Indecent Content and the Right to Free Speech
An analysis of the Federal Communication Commission's role as it relates to the First Amendment right to free speech.
# 144734 | 1,619 words | 3 sources | APA | 2010 |
Published on Sep 28, 2010 in Communication (Language and Speech) , Communication (Mass Media) , Communication (Television) , Law (Constitution)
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This paper analyzes the role of the Federal Communications Commission (FCC), and whether or not their regulations violate individuals' right to free speech. The paper explains that The FCC is often presented as the big brother government trying to control and restrict people's access to free speech and expression; however, the commission was created as a means of monitoring and regulating communications to protect individuals' rights to not be subjected to indecent or offensive content. The paper centers on two court cases involving the FCC and the validity of rulings they made in regards to inappropriate content, the first case is the FCC v. Pacifica Foundation, which occurred in 1978. The second case, FCC v. Fox Television Stations, was decided in 2009 and called into question the 1978 court ruling. The paper concludes that despite the reoccurring challenges, the FCC's interpretation of the first amendment has been upheld by the Supreme Court -the final voice on constitutional issues.
From the Paper:"In response to the FCC, the Pacifica Foundation argued that the monologue was played during a show discussing society's sensitivity to language (U.S. Supreme Court 1978). In addition, the Pacifica Foundation defended their action by stated they did issue a warning at the start of the broadcast that the show would contain language not appropriate for all audiences (U.S. Supreme Court 1978). The FCC countered this argument with one of their own. The FCC argued that radio stations by there very nature attracted audiences that will listen inconsistently (U.S. Supreme Court 1978). This meant that it could not be assumed that a listener would hear a radio broadcast from the very beginning, and would have heard the warning regarding the content of the show. The FCC's argument was supported by the subsequent Supreme Court ruling."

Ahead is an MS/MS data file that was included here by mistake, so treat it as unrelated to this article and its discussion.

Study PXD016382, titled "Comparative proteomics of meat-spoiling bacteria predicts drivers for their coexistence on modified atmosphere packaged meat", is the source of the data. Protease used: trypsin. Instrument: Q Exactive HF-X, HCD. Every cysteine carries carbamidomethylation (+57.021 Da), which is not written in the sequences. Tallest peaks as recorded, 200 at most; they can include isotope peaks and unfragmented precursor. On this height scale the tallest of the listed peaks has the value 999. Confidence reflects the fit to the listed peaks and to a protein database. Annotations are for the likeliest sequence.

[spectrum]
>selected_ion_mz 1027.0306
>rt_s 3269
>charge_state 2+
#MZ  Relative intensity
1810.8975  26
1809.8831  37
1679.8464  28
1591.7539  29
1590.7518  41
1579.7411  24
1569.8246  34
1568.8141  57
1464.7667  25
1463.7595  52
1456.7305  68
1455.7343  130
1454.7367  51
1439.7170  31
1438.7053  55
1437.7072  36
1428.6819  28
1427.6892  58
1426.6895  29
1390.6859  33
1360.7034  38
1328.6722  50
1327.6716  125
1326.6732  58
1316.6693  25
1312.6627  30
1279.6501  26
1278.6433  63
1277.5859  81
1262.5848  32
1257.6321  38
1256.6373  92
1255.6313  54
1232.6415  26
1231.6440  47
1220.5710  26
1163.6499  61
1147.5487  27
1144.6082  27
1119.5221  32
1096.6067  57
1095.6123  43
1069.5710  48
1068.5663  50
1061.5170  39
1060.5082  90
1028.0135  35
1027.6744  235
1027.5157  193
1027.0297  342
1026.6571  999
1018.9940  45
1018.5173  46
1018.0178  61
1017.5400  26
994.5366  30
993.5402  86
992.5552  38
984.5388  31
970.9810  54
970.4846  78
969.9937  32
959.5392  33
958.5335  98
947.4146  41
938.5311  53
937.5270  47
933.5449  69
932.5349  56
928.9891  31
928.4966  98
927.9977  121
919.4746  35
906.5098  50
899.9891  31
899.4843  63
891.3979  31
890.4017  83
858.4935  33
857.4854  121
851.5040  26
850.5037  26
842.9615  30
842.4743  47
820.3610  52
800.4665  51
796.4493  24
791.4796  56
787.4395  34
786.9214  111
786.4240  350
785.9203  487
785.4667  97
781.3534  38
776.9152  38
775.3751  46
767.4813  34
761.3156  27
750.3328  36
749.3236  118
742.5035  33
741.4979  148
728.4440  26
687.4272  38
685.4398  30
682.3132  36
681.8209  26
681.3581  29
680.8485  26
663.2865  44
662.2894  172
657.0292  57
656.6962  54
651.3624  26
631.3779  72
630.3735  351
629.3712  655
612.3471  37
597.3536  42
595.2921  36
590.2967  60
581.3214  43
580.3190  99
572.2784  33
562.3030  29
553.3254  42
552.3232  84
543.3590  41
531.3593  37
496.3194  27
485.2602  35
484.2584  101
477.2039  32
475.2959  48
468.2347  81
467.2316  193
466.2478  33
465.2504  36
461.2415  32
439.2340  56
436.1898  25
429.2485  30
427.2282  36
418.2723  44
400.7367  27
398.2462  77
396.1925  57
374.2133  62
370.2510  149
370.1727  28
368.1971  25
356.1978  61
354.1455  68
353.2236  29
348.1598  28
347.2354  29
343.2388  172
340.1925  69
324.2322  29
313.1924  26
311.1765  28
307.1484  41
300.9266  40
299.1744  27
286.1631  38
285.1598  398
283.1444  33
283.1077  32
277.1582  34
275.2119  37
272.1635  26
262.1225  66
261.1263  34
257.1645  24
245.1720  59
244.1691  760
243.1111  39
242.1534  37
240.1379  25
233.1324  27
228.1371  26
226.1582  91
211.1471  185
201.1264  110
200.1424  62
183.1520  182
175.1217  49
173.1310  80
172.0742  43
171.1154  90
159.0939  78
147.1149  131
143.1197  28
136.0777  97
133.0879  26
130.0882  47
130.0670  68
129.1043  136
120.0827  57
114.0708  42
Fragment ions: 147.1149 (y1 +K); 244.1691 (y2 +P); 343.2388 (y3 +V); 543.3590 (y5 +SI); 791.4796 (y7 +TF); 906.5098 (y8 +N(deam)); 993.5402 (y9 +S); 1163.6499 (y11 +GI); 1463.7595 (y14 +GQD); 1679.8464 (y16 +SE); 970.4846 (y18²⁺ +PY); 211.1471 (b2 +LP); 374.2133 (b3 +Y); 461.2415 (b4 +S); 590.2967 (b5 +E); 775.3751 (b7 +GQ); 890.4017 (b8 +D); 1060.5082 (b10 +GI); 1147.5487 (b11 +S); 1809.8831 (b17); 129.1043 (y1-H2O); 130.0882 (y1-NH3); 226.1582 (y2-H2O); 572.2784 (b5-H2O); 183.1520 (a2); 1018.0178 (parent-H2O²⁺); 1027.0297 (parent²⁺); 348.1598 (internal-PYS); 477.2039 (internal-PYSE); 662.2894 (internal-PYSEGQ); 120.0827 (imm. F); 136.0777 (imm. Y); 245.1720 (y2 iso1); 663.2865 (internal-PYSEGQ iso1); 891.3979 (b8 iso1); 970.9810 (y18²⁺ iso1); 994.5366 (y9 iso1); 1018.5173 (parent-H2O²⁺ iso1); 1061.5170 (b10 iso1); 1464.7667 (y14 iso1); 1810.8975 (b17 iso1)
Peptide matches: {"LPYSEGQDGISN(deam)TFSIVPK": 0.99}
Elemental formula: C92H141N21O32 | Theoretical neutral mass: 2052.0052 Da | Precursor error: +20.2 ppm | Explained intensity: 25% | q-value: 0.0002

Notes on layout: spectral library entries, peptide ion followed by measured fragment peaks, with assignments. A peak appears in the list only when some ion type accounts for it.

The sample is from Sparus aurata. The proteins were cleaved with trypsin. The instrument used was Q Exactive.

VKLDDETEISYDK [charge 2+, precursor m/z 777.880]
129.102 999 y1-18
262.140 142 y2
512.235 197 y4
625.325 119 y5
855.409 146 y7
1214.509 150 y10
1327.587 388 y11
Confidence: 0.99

Sample of Sources Used:
- "FCC v. Pacifica Foundation, 438 U.S. 726." (1978). U.S. Supreme Court. Retrieved on July 19, 2010 from FindLaw: http://caselaw.lp.findlaw.com/scripts/getcase.pl?court=US&vol=438&invol=726.
- FCC et al. v. Fox Television Stations, Inc., et al." (2009). U.S. Supreme Court. Retrieved on July 19, 2010 from FindLaw: http://caselaw.lp.findlaw.com/scripts/getcase.pl?court=US&vol=000&invol=07-582.
- "About the FCC." (2010). Federal Communications Commission. Retrieved on July 19, 2010 from Federal Communications Commission: http://www.fcc.gov/aboutus.html.
Cite this Term Paper:
Indecent Content and the Right to Free Speech (2010, September 28) Retrieved February 28, 2020, from https://www.academon.com/term-paper/indecent-content-and-the-right-to-free-speech-144734/
"Indecent Content and the Right to Free Speech" 28 September 2010. Web. 28 February. 2020. <https://www.academon.com/term-paper/indecent-content-and-the-right-to-free-speech-144734/>